The most basic technique we learn, the Broken Strike, looks simple but to do it naturally, accurately, being able to whisk it out threateningly to feint or to actually strike takes a lot of practice.

The companion technique is the Fluid Strike, the big stroke that slices the opponent from one side to the other. The big stroke that should drop the opponent if you connect. Hence, the repetitions required to make you hit accurately, consistently, with speed and power.

Broken and Fluid Strikes are found in the set of 8 drills that beginners learn. In techniques such as Entry 4 we initially do the first strike as a Broken Strike. As we go on we change this to a Fluid Strike.

However, depending on how we apply Entry 4 there is no black and white guidelines in so far as the use of Broken Strike or Fluid Strike is concerned. For example, the first thing we learn is to do a feint with the Broken Strike and follow up with a hit to the knee with the second strike.

Alternatively, we could be delivering a Fluid Strike, missing the opponent because he stepped back and quickly follow up with a strike to his leading knee.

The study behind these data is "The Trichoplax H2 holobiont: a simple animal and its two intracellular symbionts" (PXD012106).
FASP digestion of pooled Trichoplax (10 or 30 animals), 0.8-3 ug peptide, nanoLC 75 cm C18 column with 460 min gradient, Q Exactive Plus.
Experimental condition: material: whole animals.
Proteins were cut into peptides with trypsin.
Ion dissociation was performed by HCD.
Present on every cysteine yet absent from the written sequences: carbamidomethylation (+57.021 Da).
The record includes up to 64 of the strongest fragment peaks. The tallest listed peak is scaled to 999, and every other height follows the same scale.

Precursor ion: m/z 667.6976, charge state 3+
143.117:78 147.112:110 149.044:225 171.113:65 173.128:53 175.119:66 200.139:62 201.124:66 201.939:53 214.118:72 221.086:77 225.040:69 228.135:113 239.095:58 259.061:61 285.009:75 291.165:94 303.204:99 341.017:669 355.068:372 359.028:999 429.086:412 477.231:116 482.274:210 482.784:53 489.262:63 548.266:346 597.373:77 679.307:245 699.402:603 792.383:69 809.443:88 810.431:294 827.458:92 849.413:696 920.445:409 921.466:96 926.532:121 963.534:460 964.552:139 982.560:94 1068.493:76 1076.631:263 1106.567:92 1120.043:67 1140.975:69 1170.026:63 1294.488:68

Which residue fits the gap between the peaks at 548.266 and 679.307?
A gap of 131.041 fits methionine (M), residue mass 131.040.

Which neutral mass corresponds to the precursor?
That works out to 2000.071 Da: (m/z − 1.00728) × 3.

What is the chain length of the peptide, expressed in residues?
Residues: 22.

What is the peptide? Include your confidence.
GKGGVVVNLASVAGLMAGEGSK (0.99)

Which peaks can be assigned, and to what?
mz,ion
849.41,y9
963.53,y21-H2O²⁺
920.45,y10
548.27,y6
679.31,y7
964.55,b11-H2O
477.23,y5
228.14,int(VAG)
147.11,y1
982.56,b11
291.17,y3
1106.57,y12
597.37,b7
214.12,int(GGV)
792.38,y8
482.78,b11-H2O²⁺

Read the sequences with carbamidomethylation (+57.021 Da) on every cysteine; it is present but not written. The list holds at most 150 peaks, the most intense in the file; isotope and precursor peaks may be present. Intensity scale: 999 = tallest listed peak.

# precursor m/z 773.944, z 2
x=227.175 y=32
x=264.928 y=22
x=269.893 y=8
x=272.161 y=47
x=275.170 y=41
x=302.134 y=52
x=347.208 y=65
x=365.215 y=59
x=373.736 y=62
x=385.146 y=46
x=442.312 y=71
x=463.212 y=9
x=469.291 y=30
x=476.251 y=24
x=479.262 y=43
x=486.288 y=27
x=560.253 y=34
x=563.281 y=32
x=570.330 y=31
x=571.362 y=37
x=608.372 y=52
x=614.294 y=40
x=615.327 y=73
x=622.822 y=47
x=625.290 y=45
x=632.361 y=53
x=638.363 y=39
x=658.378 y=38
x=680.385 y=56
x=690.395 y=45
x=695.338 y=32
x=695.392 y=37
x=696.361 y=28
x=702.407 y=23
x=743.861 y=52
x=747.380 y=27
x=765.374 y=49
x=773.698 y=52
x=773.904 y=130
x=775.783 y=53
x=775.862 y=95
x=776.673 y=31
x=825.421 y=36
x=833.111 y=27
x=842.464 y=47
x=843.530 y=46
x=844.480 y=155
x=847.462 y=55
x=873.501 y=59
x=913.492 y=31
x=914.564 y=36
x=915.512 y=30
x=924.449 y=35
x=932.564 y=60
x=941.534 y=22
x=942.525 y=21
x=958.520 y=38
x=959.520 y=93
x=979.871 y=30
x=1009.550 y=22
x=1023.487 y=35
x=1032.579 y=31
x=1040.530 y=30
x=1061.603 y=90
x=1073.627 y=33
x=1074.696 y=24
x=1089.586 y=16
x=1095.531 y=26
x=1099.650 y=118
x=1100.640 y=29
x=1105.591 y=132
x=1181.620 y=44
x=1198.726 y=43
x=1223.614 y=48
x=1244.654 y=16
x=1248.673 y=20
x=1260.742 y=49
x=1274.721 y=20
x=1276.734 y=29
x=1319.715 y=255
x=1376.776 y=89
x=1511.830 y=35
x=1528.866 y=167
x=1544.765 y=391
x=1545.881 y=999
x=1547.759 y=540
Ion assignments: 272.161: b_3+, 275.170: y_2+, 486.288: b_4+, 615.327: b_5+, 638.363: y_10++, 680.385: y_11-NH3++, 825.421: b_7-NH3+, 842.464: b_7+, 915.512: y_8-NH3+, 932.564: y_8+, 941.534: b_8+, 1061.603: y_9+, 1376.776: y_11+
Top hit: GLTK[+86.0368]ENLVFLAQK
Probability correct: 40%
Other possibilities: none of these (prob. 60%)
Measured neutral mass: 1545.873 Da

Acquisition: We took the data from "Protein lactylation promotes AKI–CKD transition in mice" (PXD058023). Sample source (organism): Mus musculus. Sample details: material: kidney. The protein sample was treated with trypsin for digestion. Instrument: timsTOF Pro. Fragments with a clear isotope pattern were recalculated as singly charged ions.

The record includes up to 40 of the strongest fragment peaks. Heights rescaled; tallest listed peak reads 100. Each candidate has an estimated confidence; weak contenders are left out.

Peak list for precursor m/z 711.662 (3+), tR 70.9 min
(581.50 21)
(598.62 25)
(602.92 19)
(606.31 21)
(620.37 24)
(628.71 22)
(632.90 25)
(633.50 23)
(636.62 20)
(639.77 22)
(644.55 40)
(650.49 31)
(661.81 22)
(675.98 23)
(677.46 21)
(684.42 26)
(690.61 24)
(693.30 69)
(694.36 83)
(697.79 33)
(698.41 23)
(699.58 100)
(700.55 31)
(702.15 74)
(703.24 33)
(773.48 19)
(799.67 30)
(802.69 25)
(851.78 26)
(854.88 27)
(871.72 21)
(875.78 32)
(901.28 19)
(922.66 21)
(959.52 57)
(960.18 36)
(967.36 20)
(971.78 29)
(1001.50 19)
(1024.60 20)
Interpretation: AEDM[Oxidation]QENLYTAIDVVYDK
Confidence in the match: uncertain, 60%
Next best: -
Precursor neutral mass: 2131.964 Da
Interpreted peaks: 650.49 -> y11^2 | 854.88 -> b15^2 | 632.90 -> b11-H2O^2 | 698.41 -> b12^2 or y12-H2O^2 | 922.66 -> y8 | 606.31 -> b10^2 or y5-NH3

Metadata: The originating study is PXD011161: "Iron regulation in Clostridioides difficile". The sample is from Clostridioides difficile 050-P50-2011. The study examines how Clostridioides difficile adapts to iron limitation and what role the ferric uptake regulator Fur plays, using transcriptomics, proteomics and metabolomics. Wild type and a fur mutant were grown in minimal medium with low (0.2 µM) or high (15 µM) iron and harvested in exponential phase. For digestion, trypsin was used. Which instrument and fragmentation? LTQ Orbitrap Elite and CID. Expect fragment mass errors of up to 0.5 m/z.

This could also morph into a third scenario of going out first with a Broken Strike to get the opponent to return fire and making him miss. Then we deliver the Fluid Strike when he gives the opening. If we miss then we can quickly do a follow up with a strike to his knee (or even arm).

Doing the most basic technique such as Entry 4 many times, over a period of time can give a new appreciation, deeper insight into how such a simple looking technique can be versatile. And we haven’t even add in the footwork yet.

Connect The Dots


Thought provoking process.

Connect the dots.

It is my opinion that training in iKali can help one to learn Tai Chi better particularly if you don’t quite know what you have learned in your Tai Chi class.

For example, in iKali the first thing we learn is how to step along the sides of an open triangle. Now if you have been practicing your Tai Chi and wondering how to use it the moment you learn about he open triangle stepping you should experience an Eureka! moment.

This Eureka! moment is what Tuhon Apolo calls the thought provoking process. My Tai Chi teachers would call this insight.

The open triangle postulates a range relationship between you and the opponent. The first range we learn is the long range. As we go on we also touch on the mid range and short range. Proper use of footwork allows you to control the range.

Now what has this to do with Tai Chi?

Firstly, seeing the open triangle should trigger your mind to connect it to the technique of Brush Knee, Twist Step which is the most obvious example of the use of open triangle stepping.

However, the use of open triangle stepping in Tai Chi actually occurs in Grasp Sparrow’s Tail, which is the first technique you learn in the long form.